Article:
In cricket, the term wicket has multiple meanings. First, it refers to one of the two sets of three stumps and two bails at either end of the pitch, which the fielding team’s players can hit with the ball in various ways to get a batsman out. Second, it refers to the guarded area, where a batsman, with his bat and sometimes with his pads, attempts to prevent the ball from hitting the wicket while also trying to score runs.
Additionally, the dismissal of a batsman is commonly known as taking a wicket, while the cricket pitch itself is sometimes referred to as the wicket.
History of Wickets:
The term wicket’s origin is from wicket gate, a small gate. Originally, cricket wickets had only two stumps and one bail and looked like a gate, similar to the wicket used in the North American game of wicket. The third (middle) stump was introduced in 1775, after Lumpy Stevens bowled three successive deliveries to John Small that went straight through the two stumps rather than hitting them.
Stumps and Bails:
The size and shape of the wicket have changed several times during the last 300 years. The current dimensions and placing of the wicket are determined by Law 8 in the Laws of Cricket. The wicket consists of three wooden stumps, which are 28 inches (71.12 cm) tall and positioned along the batting crease with equal distances between each stump. They are placed so they are 9 inches (22.86 cm) wide, and two wooden bails are placed in shallow grooves on top of the stumps. The bails must not project more than 0.5 inches (1.27 cm) above the stumps, and for cricket, they must be 4.31 inches (10.95 cm) long. The umpires may dispense with the bails if conditions are unfit, such as if it is too windy, they might fall off by themselves.
Putting down a wicket:
The wicket is the fielding team’s target, as the bowler and fielders can dismiss the batter by hitting the wicket with the ball or prevent run-scoring by managing or threatening to run out batters. For a batsman to be dismissed, his wicket needs to be put down. This can occur when a fielder throws the ball at the wicket or hits it with the ball in hand. A wicket is put down if a bail is completely removed from the top of the stumps, a stump is struck out of the ground, a fielder pulls a stump out of the ground, or if the detached debris from a broken bat breaks the wicket.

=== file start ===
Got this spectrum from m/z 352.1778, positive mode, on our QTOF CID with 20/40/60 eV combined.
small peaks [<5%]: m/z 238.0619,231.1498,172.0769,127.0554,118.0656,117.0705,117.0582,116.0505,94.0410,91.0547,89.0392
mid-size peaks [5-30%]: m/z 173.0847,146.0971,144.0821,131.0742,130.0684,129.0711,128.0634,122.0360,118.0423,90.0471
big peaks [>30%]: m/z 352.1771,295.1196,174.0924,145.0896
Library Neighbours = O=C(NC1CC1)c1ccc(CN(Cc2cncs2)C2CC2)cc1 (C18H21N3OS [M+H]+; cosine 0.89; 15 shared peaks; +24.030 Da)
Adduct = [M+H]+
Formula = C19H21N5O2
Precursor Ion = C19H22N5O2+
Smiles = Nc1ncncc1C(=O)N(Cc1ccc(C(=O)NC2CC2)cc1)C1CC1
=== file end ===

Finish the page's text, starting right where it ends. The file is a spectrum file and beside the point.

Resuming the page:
Special situations may also arise, such as if one bail is off, removing the remaining bail or striking or pulling any stump out of the ground is sufficient to put the wicket down. If both bails are off, a fielder must strike or pull any stump out of the ground with the ball, or with a hand or arm, provided that the ball is held in the hand(s) so used or in the hand of the arm used. If the umpires have agreed to dispense with bails, the decision as to whether the wicket has been put down is for the umpire concerned to decide.
Modern Innovations in Wickets
One of the most significant modern innovations in cricket is the use of LED wickets. According to the ICC Playing Conditions, the moment the wicket is put down is determined by the first frame in which the LED lights illuminate and subsequent frames show the bail permanently removed from the top of the stumps. However, the manufacturer is currently reviewing the LED wicket’s performance after criticism from international cricketers during the 2019 Cricket World Cup.
Dismissal of a Batsman and Wicket-Related Terminology
In cricket, the dismissal of a batsman is known as the taking of a wicket. Whether the dismissal involves the stumps and bails or not, the batsman is said to have lost his wicket, and the fielding side is said to have taken a wicket. The number of wickets lost is also an essential component of a team’s score, along with the total number of runs scored.
Batting partnerships are also referred to as wickets, depending on the number of wickets lost during the partnership. For example, the first wicket partnership refers to the time between the start of the innings and the loss of the first wicket, while the second wicket partnership refers to the time between the loss of the first wicket and the loss of the second wicket, and so on. The last wicket partnership refers to the time between the eleventh (last) batsman starting to bat and the loss of the tenth (last) wicket.
Winning by Number of Wickets
A team can win a cricket match by a certain number of wickets. This means that they were batting last and reached the winning target with a certain number of batsmen still not dismissed. For example, if the team scored the required number of runs to win with only three batsmen dismissed, they are said to have won by seven wickets.
The Pitch and Other Sports
The term “wicket” is sometimes used to refer to the cricket pitch itself, although this usage is technically incorrect. Additionally, in croquet and Roque, the arches used are referred to as wickets. In baseball, the strike zone is similar to the wicket, in that a batter who fails to hit a ball that is going towards the strike zone is at risk of being out.